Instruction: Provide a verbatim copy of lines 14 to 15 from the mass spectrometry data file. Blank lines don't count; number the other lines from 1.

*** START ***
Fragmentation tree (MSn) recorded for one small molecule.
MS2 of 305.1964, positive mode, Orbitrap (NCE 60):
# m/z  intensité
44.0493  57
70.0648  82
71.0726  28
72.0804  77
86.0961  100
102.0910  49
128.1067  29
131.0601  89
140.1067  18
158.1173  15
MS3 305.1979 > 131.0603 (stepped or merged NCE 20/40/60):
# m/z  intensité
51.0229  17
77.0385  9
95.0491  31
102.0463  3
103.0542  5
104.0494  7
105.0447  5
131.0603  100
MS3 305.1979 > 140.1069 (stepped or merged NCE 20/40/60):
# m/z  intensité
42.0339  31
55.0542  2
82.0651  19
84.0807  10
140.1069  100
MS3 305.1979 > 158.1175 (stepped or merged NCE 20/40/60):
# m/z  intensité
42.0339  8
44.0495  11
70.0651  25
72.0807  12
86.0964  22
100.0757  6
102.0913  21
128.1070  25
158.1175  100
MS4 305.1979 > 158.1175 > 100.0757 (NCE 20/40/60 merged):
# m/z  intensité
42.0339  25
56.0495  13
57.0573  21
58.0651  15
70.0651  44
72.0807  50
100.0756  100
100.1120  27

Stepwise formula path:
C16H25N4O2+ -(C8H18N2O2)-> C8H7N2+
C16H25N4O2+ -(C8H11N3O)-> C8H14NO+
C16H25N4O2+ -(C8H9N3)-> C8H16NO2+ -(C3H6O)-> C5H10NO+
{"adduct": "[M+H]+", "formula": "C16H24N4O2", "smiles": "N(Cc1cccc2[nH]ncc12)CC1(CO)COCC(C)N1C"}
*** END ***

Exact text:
MS3 305.1979 > 131.0603 (stepped or merged NCE 20/40/60):
# m/z  intensité